Although coding issues may be part of the problem, business logic errors are most frequently a result of design flaws or incorrect logical assumptions when an app is first created.
Unlike most of the other vulnerabilities we have covered in this Share & Learn Series, business logic problems are not directly associated with coding errors. Although coding issues may be part of the problem, business logic errors are most frequently a result of design flaws or incorrect logical assumptions when an app is first created.
Business logic problems can happen if a user takes an unanticipated action when using an application. This can be almost anything - from unexpectedly cancelling an order, applying a coupon code too many times or simply skipping an expected step and taking an action that the application does not know how to handle. Exploiting business logic flaws does not even require any training, just a malicious user with an inquisitive mind willing to think outside the box.
In this episode, we will learn:
Unlike most exploits, we can't point to specific strings of code that could cause this vulnerability. Instead, it comes down to users taking actions that have not been anticipated, and which programs don't know how to handle. As an example, let's say a banking application allows users to transfer money to other accounts. But instead of sending money, a malicious user tries to send a negative amount to another account. How will the banking application react? Will it crash? Will it deny the transfer? Or might it actually send money back to the user who initiated the transfer to balance that negative number?
E-commerce sites are particularly, though not uniquely, susceptible to business logic flaws because they are designed to be interacted with by a lot of users, and have many components. Users cancelling orders unexpectedly, trying to apply single coupons multiple times or even overloading their shopping carts can present applications with conditions that have not been anticipated. There is really no way to know how a program will react when confronted with an unknown situation. The best case scenario might be generating an error message, but there is no guarantee that an app won't take a worse action, such as providing merchandise for free.
Business logic problems can be extremely dangerous because they can be exploited by anyone, even someone with no programming or hacker training. It really only requires experimentation and time, clicking around and attempting to find flaws in the way an application is designed to respond. And once a malicious user discovers a flaw in the business logic of a site, you can bet they will exploit it as much as possible.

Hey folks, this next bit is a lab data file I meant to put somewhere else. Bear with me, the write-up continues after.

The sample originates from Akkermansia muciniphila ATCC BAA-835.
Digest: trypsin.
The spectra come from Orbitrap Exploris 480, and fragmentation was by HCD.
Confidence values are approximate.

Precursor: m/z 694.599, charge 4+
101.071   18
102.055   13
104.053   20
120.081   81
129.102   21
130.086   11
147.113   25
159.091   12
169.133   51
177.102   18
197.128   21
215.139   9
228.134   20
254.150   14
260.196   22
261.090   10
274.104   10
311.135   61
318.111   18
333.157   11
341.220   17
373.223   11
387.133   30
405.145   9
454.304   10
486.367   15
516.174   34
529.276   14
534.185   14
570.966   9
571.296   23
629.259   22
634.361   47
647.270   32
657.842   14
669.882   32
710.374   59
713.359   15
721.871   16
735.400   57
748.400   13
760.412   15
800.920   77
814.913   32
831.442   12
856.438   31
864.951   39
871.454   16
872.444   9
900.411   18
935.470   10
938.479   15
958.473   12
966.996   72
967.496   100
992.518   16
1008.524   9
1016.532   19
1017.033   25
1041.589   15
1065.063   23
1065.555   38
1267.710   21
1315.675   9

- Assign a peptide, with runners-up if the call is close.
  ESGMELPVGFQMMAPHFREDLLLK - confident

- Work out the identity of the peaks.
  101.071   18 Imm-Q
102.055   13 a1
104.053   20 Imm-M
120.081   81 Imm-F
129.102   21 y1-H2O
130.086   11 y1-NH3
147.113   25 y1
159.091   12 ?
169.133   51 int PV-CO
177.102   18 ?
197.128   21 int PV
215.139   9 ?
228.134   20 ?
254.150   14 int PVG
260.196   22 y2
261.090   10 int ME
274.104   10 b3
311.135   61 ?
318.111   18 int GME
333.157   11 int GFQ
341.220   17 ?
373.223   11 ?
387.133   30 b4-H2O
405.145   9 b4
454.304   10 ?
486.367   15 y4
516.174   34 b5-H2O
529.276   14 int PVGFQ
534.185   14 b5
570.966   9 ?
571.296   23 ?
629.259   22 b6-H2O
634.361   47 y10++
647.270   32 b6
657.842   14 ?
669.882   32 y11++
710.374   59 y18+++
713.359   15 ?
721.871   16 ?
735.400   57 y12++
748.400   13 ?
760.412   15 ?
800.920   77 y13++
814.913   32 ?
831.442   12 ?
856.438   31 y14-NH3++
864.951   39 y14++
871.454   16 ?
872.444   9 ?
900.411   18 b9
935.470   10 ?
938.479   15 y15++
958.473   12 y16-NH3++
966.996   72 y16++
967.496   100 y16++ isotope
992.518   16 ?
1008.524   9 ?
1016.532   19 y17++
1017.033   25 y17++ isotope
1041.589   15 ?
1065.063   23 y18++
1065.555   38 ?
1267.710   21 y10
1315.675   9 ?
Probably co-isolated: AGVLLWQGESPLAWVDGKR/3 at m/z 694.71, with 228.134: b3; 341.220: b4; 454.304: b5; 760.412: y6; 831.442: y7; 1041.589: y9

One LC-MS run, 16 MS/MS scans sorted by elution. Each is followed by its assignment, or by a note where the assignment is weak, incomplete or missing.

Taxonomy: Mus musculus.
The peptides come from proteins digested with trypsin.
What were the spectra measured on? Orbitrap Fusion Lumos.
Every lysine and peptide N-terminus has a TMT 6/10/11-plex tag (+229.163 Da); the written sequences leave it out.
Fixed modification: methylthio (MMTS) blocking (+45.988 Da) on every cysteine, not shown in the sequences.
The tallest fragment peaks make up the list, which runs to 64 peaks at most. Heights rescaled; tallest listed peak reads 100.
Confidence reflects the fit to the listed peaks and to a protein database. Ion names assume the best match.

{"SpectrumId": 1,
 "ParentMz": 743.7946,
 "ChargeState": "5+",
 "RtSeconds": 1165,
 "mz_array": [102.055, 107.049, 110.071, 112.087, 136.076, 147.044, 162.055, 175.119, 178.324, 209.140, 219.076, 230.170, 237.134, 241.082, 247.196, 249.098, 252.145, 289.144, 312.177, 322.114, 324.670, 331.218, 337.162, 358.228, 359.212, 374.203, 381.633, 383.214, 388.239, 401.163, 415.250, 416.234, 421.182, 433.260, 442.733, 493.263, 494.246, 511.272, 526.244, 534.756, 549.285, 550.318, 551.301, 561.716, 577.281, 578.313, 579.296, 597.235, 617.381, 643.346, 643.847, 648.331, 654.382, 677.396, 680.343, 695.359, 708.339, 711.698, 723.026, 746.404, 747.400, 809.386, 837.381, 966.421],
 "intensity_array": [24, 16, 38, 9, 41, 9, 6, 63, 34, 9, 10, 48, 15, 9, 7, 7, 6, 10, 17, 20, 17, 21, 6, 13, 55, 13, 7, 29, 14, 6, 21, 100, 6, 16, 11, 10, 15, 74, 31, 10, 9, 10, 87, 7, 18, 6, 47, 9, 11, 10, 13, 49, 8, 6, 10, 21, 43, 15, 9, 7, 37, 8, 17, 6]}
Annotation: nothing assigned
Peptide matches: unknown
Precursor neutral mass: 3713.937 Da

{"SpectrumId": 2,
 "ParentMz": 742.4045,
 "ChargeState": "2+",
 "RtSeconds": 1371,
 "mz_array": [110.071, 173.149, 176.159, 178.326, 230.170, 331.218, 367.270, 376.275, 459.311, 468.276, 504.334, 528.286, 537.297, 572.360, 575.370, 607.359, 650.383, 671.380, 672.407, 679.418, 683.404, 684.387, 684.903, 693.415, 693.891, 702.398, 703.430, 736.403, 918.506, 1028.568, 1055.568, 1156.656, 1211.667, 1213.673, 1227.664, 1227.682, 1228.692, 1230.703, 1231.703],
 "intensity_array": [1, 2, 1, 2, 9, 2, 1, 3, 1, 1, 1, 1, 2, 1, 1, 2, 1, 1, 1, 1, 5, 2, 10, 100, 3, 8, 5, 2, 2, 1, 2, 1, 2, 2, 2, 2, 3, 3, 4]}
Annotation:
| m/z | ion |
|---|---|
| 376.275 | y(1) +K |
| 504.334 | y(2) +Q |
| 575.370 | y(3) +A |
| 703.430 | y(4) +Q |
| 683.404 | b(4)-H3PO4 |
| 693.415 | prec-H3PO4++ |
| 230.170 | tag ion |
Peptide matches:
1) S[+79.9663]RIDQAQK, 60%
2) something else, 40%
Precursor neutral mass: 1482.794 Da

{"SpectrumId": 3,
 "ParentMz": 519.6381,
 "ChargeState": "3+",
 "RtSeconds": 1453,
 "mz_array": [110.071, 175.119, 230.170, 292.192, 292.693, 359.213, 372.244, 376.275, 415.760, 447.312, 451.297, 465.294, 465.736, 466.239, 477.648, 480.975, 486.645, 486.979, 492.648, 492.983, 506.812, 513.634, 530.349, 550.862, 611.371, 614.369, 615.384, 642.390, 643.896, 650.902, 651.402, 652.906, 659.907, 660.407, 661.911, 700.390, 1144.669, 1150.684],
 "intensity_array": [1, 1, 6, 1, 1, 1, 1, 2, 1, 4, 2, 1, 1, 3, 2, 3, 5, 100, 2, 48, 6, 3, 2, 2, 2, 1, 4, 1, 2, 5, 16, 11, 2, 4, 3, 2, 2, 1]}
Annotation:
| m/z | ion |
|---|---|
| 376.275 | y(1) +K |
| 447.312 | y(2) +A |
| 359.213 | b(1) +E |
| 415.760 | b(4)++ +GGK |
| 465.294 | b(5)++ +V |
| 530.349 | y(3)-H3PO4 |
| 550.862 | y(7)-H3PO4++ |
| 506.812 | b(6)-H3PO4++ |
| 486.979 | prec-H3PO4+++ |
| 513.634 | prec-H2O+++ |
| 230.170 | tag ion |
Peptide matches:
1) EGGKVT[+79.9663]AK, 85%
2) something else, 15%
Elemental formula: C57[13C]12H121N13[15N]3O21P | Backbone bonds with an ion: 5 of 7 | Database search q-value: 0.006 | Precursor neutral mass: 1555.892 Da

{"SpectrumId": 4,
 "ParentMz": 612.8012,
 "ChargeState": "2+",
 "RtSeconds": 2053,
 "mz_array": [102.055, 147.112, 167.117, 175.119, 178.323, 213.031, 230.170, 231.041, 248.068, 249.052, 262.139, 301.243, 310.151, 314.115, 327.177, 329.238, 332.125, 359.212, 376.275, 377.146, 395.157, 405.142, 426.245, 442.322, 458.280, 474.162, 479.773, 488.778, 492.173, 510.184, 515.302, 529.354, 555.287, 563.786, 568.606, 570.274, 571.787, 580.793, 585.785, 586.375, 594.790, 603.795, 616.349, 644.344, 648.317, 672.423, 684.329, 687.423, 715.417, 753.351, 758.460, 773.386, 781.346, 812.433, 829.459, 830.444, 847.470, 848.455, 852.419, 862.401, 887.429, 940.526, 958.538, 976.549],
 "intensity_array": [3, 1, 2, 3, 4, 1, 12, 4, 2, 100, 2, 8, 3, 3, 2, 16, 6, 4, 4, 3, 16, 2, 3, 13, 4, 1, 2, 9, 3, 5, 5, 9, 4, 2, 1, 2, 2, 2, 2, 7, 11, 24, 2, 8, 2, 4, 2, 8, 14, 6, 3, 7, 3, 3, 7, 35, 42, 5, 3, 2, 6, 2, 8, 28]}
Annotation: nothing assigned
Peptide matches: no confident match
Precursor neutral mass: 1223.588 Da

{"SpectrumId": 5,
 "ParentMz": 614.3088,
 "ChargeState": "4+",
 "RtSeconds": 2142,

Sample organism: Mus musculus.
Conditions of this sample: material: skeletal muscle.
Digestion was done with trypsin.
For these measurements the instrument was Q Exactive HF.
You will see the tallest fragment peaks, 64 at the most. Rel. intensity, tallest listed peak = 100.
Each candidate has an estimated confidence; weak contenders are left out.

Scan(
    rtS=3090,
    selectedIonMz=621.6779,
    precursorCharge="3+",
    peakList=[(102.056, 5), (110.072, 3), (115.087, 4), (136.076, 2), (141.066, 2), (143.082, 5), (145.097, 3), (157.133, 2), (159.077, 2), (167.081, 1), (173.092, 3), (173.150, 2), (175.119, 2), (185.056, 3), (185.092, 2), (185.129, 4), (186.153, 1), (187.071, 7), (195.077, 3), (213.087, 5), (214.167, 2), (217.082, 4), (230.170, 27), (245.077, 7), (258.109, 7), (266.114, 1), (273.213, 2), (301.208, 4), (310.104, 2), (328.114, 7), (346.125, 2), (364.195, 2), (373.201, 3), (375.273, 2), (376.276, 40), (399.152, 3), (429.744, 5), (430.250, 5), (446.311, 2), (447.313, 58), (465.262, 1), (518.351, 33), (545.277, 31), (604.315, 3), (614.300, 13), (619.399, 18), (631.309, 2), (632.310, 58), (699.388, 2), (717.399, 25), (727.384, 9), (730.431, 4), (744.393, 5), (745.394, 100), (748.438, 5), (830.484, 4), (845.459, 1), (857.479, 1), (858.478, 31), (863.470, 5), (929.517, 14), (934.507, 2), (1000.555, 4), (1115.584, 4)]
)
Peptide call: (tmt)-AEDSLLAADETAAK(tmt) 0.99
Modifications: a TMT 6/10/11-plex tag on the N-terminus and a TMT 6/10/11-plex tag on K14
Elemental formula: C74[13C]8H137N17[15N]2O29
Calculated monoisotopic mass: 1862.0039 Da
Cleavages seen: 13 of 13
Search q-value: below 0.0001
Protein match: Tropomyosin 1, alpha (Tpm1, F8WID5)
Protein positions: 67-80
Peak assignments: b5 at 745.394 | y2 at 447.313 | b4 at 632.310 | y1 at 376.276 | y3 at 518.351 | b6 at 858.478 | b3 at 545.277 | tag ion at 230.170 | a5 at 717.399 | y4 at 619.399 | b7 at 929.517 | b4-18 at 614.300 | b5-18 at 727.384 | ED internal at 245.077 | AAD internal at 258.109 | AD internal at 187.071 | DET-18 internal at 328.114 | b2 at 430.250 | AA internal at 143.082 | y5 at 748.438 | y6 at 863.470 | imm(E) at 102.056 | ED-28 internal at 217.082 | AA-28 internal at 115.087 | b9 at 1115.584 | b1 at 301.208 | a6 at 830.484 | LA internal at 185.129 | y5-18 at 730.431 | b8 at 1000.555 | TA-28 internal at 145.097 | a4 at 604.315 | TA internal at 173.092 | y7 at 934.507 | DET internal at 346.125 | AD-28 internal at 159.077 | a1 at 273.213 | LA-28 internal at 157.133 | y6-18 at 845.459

The biggest danger is normally financial, having a user purchase 20 big screen televisions without paying for them, or something like that. But business logic flaws can also cause other issues. For example, if the password function protecting a site does not know what to do if a user constantly hits cancel, it might let them bypass the login process all together.
There is really no way to anticipate how much damage a business logic problem could cause. Often the first indication of a problem comes long after users have exploited them.
Unfortunately, using common tools like vulnerability scanners won't help identify or fix business logic problems, since testing for business logic issues cannot be easily automated. The best way to avoid them is to implement good planning, error handling and testing for negative test cases while an application is being developed. This first requires a clearly defined set of business rules that includes all possible and desired actions that an application is designed to take.
Armed with a business rule plan, one of the best ways to prevent business logic flaws from creeping in is to create a flow chart showing all the possible ways that data and transactions should flow within an application. This includes modeling behavior for every instance where a user is able to make a choice or input data. Constantly check to ensure that the possible actions in the flow diagram match the functions in the business rule plan.
Finally, use threat modeling to help identify flaws in the business logic during the design, implementation and testing phases. As a failsafe, create an action that the program should take if it encounters any situation not specifically anticipated. This could be as simple as denying the action and alerting an administrator about the encountered problem.
For further reading, you can take a look at the OWASP pages on business logic problems. You can also put your newfound defensive knowledge to the test with the free demo of the Secure Code Warrior platform, which trains cybersecurity teams to become the ultimate cyber warriors. To learn more about defeating this vulnerability, and a rogues'gallery of other threats, visit the Secure Code Warrior blog.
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